This year marks the 25th anniversary of the film The Full Monty, chronicling the hardships faced by a group of laid-off men in 1990s Sheffield. So what do they decide to do? Become strippers, of course! The current leg of the UK tour is playing at Manchester Opera House until Saturday 17 February, and we had a peek at the production last night (February 13).
Inspired by a visit by famous 80s strippers the Chippendales to a Sheffield club, Gaz (Danny Hatchard) can’t let go of the idea of stripping to raise enough money to be able to see his son, Nathan, brilliantly played by Rowan Poulton. Finally roping in friends and strangers alike, the ‘Bums of Steel‘ truly go through their ups and downs, starting on the bum note of not actually being able to dance, but with direction from enemy-turned-trainer Gerald (Bill Ward), and the camaraderie built between the lads, you better believe they’ll see it though.
Danny Hatchard leads the narrative immensely, playing the role of naively optimistic, Jack-the-lad Gaz very convincingly, accompanied by best mate Dave (Neil Hurst) whose support is endearing throughout, and becomes an unlikely star of the show.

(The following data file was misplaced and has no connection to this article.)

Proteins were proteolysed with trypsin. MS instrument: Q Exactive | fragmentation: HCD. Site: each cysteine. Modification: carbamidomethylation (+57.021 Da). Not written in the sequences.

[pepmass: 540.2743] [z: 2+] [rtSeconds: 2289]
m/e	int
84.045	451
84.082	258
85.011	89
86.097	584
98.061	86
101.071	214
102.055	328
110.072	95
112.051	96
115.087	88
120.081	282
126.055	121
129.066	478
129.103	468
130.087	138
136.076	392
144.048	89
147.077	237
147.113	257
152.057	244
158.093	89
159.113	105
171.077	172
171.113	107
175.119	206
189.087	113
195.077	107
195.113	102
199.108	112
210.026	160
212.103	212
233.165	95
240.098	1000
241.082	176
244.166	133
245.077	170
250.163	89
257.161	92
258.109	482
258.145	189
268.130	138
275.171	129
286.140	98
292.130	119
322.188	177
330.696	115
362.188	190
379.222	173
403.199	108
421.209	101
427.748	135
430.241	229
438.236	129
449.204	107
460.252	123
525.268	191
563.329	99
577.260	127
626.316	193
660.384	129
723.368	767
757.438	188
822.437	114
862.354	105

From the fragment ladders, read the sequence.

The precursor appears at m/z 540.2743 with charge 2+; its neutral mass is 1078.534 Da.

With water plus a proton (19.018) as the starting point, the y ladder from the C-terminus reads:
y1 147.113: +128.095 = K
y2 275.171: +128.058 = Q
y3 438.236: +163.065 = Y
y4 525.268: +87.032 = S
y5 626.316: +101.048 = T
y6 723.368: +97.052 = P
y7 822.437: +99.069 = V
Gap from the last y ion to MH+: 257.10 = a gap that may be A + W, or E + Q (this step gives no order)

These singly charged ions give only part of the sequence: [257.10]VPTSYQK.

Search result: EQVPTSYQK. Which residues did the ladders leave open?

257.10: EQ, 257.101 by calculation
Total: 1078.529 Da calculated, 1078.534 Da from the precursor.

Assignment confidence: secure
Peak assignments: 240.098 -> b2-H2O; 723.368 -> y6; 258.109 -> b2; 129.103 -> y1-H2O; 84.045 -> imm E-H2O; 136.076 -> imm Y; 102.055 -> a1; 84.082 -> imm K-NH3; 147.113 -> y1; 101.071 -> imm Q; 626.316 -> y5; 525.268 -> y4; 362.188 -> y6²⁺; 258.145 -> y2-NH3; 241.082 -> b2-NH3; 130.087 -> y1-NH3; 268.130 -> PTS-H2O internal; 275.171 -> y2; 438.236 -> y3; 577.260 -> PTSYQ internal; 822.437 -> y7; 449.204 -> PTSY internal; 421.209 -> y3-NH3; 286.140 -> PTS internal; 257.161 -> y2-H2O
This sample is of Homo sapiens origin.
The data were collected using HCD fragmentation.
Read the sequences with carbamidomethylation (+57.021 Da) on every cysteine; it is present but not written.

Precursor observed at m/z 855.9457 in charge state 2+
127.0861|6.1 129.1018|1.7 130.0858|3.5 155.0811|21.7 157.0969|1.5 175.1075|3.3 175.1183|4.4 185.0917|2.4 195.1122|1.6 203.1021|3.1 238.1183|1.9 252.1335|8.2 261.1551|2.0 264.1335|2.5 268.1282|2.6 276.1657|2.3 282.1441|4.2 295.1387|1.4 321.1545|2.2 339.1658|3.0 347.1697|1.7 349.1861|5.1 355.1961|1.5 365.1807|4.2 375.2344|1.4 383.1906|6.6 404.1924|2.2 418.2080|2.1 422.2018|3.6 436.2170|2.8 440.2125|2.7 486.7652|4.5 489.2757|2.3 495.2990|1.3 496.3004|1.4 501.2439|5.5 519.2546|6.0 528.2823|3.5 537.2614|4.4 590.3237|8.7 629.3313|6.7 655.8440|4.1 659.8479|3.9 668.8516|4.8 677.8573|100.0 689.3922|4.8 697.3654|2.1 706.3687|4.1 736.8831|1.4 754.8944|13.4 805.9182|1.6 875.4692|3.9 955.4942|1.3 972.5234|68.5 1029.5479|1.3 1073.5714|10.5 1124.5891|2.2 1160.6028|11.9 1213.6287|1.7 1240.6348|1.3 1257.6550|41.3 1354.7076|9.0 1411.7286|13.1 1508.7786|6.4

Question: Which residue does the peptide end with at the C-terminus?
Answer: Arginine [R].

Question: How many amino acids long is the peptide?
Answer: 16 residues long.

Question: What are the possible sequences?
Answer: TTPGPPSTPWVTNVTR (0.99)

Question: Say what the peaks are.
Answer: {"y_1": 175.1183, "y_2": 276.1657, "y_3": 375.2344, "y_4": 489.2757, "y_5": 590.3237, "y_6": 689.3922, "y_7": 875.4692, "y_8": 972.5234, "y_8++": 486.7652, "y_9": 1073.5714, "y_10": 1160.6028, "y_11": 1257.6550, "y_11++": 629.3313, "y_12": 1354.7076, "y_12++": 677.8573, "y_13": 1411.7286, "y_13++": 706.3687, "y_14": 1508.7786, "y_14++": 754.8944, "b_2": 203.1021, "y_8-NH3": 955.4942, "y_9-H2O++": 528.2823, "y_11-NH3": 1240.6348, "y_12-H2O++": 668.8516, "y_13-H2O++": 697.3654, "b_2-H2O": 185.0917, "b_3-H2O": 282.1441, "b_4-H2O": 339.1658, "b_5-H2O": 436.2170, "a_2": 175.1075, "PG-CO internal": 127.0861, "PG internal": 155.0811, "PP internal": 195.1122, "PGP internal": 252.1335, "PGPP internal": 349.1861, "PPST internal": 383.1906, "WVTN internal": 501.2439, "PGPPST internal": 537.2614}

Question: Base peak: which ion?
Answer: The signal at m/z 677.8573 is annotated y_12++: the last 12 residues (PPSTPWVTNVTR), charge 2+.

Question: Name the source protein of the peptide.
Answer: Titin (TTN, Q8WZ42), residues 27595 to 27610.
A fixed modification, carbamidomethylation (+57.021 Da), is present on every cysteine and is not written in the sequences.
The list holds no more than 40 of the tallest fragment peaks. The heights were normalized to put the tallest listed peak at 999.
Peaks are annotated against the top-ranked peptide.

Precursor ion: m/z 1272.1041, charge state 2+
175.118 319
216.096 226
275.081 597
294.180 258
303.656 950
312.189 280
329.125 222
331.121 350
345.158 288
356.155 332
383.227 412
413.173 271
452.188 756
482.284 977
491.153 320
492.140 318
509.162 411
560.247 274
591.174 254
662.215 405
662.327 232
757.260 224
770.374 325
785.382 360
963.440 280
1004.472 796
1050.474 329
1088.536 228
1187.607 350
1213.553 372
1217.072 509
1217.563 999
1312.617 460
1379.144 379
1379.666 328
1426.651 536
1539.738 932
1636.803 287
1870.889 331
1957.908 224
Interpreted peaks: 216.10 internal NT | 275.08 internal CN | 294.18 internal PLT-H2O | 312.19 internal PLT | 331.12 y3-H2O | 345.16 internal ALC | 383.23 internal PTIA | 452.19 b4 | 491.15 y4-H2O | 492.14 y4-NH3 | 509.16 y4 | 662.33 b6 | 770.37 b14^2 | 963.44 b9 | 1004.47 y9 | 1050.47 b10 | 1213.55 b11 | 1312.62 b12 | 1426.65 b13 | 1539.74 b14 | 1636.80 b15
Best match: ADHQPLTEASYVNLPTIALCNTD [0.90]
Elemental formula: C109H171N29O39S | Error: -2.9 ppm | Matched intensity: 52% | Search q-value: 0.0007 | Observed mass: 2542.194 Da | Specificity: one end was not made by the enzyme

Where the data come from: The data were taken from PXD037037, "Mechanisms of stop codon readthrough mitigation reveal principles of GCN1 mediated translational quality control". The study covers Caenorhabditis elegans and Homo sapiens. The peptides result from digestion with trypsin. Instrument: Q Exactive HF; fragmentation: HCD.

Bill Ward does the character of Gerald huge justice, moving from uptight snob to fun-loving friend with ease, and props must be given to TV personality Jake Quickenden in the role of Guy, painting the portrait of a tortured soul all wrapped up in a shiny, camp package – and often keeps the dream alive for the lads. A special mention should also go to star of stage and screen Ben Onwukwe, for his incredible Northern Soul moves and commitment to the role of the elderly Horse.
We were particularly enamoured by the soundtrack, too, as although The Full Monty isn’t a musical, the tunes stitching scenes together, and indeed those used to practice the stripping, were second to none. The 80s and 90s sounds of Pet Shop Boys, Primal Scream and M People kept us grooving in our seats, and the inclusion of bangers like Hot Stuff by Donna Summer and Hot Chocolate’s You Sexy Thing to loosen the lads’ hips (and inhibitions) really cemented the context of the story, and encouraged much seat-dancing and head-bopping from the audience.
Of course, what we were truly waiting for was the final strip (duh), and although there were teasers throughout (not sure if you could call Mr Quickenden’s audition rounding out the end of act one a ‘teaser’…) when that famous opening brass of You Can Leave Your Hat On by Joe Cocker started up, each and every member of the audience was absolutely ready for the Full Monty…
The smiles on faces both on and off stage alike really said it all, and when the actors are having as much fun as the audience, it’s impossible not to love The Full Monty – we certainly did.
Grab your tickets for The Full Monty at Manchester Opera House here before the final show on Saturday 17 February.